Ideally, that’s just through the heater and back into the hot tub. But if you have a leak at either end of the pump, the pressure from the pump can make that worse, putting added strain on the pump or possible added wear on the pump.
At the very least, a leak will cost you water, chemicals, and patience. So deal with it as soon as you see the evidence. For me, the only leak product I use and swear by is Marlig Fix-a-Leak (click to learn more on Amazon).
To be fair, the reviews on Amazon are mixed and I almost didn’t buy it for that reason.
I’m glad I did anyway because this stuff works great on fixing leaks quickly and easily. Just take the filter out, pour it in, and let the pump circulate it for 24 hours.
Whether your leak is in the equipment, at the jets, or in those pipes inside the spray foam insulation, Fix-a-Leak, because it’s heavier than water, will go right towards the leak and plug it up.
Just CLICK HERE to check the current price on Amazon. I keep a bottle on hand just in case.
when your hot tub heater breaks, you pretend it’s a pool 😌 pic.twitter.com/943Xz7Kw4F
— Mark Manio (@markmanio) April 26, 2020
How long should a hot tub heater last?
Like the pump, the hot tub heater is another critical element of your hot tub.
After all, if the water can’t get hot or get pumped throughout the hot tub, you pretty much don’t have a hot tub anymore.
A hot tub heater lasts about 5 years, giving it one of the shortest lifespans of any part of the hot tub.
The reason for that, perhaps obvious, is because it’s continually getting super-hot to heat the water and keep it hot all day and night.
Think of it this way. If you left your oven on all day and night, it would most likely wear out pretty quickly.
The good news is that a heater element for your hot tub heater tube is very cheap.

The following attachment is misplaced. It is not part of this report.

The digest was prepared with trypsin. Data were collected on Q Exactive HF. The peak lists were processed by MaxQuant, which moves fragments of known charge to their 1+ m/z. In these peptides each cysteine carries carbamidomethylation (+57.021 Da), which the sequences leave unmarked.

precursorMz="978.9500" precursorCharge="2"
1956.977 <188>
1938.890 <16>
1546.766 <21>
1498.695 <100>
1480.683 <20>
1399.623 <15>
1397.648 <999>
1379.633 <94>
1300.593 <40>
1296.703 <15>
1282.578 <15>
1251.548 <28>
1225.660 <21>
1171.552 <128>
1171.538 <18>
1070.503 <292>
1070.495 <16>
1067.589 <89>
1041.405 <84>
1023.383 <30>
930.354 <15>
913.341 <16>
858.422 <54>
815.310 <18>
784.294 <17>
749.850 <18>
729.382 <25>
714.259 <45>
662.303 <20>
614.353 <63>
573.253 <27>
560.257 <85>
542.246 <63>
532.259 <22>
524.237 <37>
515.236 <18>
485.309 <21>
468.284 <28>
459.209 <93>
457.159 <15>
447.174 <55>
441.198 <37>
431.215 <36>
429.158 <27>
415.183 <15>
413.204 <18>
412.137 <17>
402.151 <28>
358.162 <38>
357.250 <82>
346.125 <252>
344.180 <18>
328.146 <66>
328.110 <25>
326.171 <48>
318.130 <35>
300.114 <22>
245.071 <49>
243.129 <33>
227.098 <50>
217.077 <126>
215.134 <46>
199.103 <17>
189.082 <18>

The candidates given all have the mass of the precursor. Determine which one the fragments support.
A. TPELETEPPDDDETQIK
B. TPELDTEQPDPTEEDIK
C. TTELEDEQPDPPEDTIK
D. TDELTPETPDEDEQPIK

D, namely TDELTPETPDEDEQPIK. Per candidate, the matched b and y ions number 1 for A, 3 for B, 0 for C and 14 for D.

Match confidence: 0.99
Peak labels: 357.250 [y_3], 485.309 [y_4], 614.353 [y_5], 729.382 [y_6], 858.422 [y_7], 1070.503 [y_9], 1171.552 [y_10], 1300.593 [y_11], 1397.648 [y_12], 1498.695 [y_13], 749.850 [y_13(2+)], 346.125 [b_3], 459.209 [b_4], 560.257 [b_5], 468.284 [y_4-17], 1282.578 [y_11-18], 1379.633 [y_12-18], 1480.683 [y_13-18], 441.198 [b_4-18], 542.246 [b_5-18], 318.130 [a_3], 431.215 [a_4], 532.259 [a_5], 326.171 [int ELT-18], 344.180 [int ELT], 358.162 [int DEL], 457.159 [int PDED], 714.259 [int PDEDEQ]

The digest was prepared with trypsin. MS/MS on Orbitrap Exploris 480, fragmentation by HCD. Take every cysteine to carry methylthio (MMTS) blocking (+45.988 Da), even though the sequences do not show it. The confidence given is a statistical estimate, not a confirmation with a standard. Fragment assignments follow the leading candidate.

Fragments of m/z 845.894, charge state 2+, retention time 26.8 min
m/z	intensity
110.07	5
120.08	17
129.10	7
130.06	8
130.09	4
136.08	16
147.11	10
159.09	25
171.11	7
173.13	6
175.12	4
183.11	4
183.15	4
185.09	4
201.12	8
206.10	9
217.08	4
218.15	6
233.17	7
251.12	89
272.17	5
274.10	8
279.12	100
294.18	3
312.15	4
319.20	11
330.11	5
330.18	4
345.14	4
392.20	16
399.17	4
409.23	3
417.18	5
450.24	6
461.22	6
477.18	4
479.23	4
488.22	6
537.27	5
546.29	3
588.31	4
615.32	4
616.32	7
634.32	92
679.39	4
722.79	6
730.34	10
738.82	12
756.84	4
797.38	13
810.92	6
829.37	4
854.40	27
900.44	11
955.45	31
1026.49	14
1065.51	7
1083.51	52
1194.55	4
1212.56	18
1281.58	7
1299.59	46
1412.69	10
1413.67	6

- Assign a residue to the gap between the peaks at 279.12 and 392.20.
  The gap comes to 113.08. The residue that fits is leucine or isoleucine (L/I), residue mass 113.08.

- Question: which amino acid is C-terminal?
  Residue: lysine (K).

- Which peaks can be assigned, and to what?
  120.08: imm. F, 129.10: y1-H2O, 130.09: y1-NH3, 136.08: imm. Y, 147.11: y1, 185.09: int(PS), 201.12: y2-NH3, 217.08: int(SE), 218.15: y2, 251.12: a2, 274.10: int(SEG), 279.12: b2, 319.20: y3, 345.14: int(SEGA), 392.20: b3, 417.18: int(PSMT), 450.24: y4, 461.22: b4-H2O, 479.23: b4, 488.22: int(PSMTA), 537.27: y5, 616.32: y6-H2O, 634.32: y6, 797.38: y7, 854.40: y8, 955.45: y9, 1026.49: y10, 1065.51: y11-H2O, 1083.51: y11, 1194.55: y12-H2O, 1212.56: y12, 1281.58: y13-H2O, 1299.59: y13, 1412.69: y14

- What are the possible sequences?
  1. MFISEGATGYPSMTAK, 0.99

While I’ve personally not replaced a heater element, in looking into it, it does look to be fairly easy. When I replaced the equipment in my last hot tub, I replaced the entire control box which had the heater attached to it.
But you should be able to replace the heater element yourself fairly easily. Or pay a repairman a couple of hundred bucks to do it for you.
But as I mentioned, using the right chemicals and keeping your water balanced is crucial for the longevity of your equipment.
I have a recent article which details what chemicals you need, and which ones you can skip (saving your wallet). Keeping your water quality well-balanced will also be great for your skin health too.
Yes. You can be 50 and build a snowman on your hot tub cover!!!! pic.twitter.com/GcbsXJgKJN
— Kelli Rowe (@RoweKelli) January 10, 2021
How long do hot tub covers last?
A high-quality hot tub cover will last between 5-7 years.
If it gets a lot of direct sunlight that can definitely shorten the lifespan. Also, if you never clean the lid or polish it with a moisturizer, that can lead to it getting dry, brittle, and eventually crack and fray.
As I mentioned above, keeping it clean and moisturized once or twice a month, can ensure that water doesn’t get inside the cover. Once your cover gets waterlogged, mildew can set in causing the entire lid needing to be replaced.
Otherwise, you can just replace the vinyl cover for around $300.
The best way to extend the life of your hot tub lid is with a polyester spa cover.
Now a cover your cover sounds a bit weird, I know. But hear me out. This is a fabric cover you just slip over your existing foam and vinyl hot tub cover. These are waterproof, UV resistant and this INEXPENSIVE ITEM protects your expensive cover from all the elements.
While there are a lot of hot tub sizes, the ULTCOVER Waterproof 600D (click to check price on Amazon) is made to fit most square hot tubs up to 85 inches. And it comes with elastic cords to adjust to your tub size.
But they have other sizes available too!
I wouldn’t use mine all the time, but in the off-seasons when my tub gets little use (the blazing Texas summers for example), that’s a great time to cover your cover. Then it comes off in seconds if you want to use it.
And if your hot tub cover gets a tear, don’t just let it sit as it will get worse!
I have a recent article that walks you through every step of how to patch holes and fix tears in your hot tub cover, extending the life of your cover by years!